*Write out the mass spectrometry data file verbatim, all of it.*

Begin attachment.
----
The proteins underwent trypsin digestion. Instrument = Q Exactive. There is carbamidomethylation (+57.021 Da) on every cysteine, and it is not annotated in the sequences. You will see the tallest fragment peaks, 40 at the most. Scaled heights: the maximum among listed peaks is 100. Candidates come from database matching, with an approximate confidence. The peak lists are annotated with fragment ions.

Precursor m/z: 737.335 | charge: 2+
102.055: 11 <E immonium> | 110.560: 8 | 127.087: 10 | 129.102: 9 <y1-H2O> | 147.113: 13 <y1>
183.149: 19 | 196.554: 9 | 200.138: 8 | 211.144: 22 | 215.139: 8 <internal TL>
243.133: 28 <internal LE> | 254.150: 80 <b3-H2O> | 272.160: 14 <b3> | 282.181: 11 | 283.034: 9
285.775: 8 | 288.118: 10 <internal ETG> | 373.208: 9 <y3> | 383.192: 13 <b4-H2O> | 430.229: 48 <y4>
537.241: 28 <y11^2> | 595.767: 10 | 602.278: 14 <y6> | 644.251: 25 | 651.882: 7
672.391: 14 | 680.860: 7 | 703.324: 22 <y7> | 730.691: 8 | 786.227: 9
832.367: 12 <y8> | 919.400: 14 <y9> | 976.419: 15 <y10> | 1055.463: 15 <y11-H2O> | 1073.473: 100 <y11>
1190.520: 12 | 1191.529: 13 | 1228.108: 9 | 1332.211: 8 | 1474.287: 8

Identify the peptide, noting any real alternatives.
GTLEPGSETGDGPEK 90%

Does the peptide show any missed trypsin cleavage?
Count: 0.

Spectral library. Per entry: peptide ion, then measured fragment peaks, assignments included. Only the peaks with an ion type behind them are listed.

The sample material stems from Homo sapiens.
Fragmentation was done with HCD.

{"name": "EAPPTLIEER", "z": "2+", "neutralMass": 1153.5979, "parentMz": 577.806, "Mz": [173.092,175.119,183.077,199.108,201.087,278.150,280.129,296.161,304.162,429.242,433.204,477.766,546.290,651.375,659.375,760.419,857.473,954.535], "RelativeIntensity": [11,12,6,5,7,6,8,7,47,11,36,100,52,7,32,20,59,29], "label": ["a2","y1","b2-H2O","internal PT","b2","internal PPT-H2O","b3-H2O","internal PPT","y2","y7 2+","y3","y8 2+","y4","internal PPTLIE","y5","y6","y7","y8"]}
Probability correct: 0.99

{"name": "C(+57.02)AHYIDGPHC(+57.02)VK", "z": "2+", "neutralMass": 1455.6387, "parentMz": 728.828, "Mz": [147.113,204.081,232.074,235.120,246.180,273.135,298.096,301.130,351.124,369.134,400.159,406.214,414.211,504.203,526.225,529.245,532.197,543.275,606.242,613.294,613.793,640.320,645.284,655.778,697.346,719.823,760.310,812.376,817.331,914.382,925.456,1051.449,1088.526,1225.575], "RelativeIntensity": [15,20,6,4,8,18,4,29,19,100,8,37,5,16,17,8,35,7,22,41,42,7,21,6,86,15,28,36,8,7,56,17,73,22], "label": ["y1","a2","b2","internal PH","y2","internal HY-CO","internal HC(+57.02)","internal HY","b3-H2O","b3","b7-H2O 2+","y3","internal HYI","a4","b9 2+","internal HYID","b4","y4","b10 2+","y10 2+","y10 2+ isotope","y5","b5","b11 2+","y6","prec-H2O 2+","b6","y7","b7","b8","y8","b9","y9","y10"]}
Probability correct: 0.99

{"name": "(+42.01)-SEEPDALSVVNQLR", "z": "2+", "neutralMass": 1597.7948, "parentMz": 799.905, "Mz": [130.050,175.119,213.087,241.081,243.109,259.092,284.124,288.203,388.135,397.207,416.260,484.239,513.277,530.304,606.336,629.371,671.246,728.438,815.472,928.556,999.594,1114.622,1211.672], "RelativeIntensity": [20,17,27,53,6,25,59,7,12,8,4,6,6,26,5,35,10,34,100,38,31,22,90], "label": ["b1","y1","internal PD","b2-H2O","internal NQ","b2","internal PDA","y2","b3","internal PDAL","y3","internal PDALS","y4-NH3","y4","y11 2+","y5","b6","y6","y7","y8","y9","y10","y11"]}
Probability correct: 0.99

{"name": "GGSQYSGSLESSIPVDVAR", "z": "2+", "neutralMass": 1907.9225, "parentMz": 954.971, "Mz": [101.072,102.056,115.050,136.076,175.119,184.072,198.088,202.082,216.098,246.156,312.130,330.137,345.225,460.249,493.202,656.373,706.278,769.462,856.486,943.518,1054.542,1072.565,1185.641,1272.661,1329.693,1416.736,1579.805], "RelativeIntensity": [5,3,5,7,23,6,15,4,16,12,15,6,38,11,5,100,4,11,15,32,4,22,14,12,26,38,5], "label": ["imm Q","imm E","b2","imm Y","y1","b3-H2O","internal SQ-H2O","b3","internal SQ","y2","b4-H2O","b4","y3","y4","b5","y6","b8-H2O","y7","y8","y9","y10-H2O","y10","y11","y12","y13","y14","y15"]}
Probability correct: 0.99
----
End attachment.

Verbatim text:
The proteins underwent trypsin digestion. Instrument = Q Exactive. There is carbamidomethylation (+57.021 Da) on every cysteine, and it is not annotated in the sequences. You will see the tallest fragment peaks, 40 at the most. Scaled heights: the maximum among listed peaks is 100. Candidates come from database matching, with an approximate confidence. The peak lists are annotated with fragment ions.

Precursor m/z: 737.335 | charge: 2+
102.055: 11 <E immonium> | 110.560: 8 | 127.087: 10 | 129.102: 9 <y1-H2O> | 147.113: 13 <y1>
183.149: 19 | 196.554: 9 | 200.138: 8 | 211.144: 22 | 215.139: 8 <internal TL>
243.133: 28 <internal LE> | 254.150: 80 <b3-H2O> | 272.160: 14 <b3> | 282.181: 11 | 283.034: 9
285.775: 8 | 288.118: 10 <internal ETG> | 373.208: 9 <y3> | 383.192: 13 <b4-H2O> | 430.229: 48 <y4>
537.241: 28 <y11^2> | 595.767: 10 | 602.278: 14 <y6> | 644.251: 25 | 651.882: 7
672.391: 14 | 680.860: 7 | 703.324: 22 <y7> | 730.691: 8 | 786.227: 9
832.367: 12 <y8> | 919.400: 14 <y9> | 976.419: 15 <y10> | 1055.463: 15 <y11-H2O> | 1073.473: 100 <y11>
1190.520: 12 | 1191.529: 13 | 1228.108: 9 | 1332.211: 8 | 1474.287: 8

Identify the peptide, noting any real alternatives.
GTLEPGSETGDGPEK 90%

Does the peptide show any missed trypsin cleavage?
Count: 0.

Spectral library. Per entry: peptide ion, then measured fragment peaks, assignments included. Only the peaks with an ion type behind them are listed.

The sample material stems from Homo sapiens.
Fragmentation was done with HCD.

{"name": "EAPPTLIEER", "z": "2+", "neutralMass": 1153.5979, "parentMz": 577.806, "Mz": [173.092,175.119,183.077,199.108,201.087,278.150,280.129,296.161,304.162,429.242,433.204,477.766,546.290,651.375,659.375,760.419,857.473,954.535], "RelativeIntensity": [11,12,6,5,7,6,8,7,47,11,36,100,52,7,32,20,59,29], "label": ["a2","y1","b2-H2O","internal PT","b2","internal PPT-H2O","b3-H2O","internal PPT","y2","y7 2+","y3","y8 2+","y4","internal PPTLIE","y5","y6","y7","y8"]}
Probability correct: 0.99

{"name": "C(+57.02)AHYIDGPHC(+57.02)VK", "z": "2+", "neutralMass": 1455.6387, "parentMz": 728.828, "Mz": [147.113,204.081,232.074,235.120,246.180,273.135,298.096,301.130,351.124,369.134,400.159,406.214,414.211,504.203,526.225,529.245,532.197,543.275,606.242,613.294,613.793,640.320,645.284,655.778,697.346,719.823,760.310,812.376,817.331,914.382,925.456,1051.449,1088.526,1225.575], "RelativeIntensity": [15,20,6,4,8,18,4,29,19,100,8,37,5,16,17,8,35,7,22,41,42,7,21,6,86,15,28,36,8,7,56,17,73,22], "label": ["y1","a2","b2","internal PH","y2","internal HY-CO","internal HC(+57.02)","internal HY","b3-H2O","b3","b7-H2O 2+","y3","internal HYI","a4","b9 2+","internal HYID","b4","y4","b10 2+","y10 2+","y10 2+ isotope","y5","b5","b11 2+","y6","prec-H2O 2+","b6","y7","b7","b8","y8","b9","y9","y10"]}
Probability correct: 0.99

{"name": "(+42.01)-SEEPDALSVVNQLR", "z": "2+", "neutralMass": 1597.7948, "parentMz": 799.905, "Mz": [130.050,175.119,213.087,241.081,243.109,259.092,284.124,288.203,388.135,397.207,416.260,484.239,513.277,530.304,606.336,629.371,671.246,728.438,815.472,928.556,999.594,1114.622,1211.672], "RelativeIntensity": [20,17,27,53,6,25,59,7,12,8,4,6,6,26,5,35,10,34,100,38,31,22,90], "label": ["b1","y1","internal PD","b2-H2O","internal NQ","b2","internal PDA","y2","b3","internal PDAL","y3","internal PDALS","y4-NH3","y4","y11 2+","y5","b6","y6","y7","y8","y9","y10","y11"]}
Probability correct: 0.99

{"name": "GGSQYSGSLESSIPVDVAR", "z": "2+", "neutralMass": 1907.9225, "parentMz": 954.971, "Mz": [101.072,102.056,115.050,136.076,175.119,184.072,198.088,202.082,216.098,246.156,312.130,330.137,345.225,460.249,493.202,656.373,706.278,769.462,856.486,943.518,1054.542,1072.565,1185.641,1272.661,1329.693,1416.736,1579.805], "RelativeIntensity": [5,3,5,7,23,6,15,4,16,12,15,6,38,11,5,100,4,11,15,32,4,22,14,12,26,38,5], "label": ["imm Q","imm E","b2","imm Y","y1","b3-H2O","internal SQ-H2O","b3","internal SQ","y2","b4-H2O","b4","y3","y4","b5","y6","b8-H2O","y7","y8","y9","y10-H2O","y10","y11","y12","y13","y14","y15"]}
Probability correct: 0.99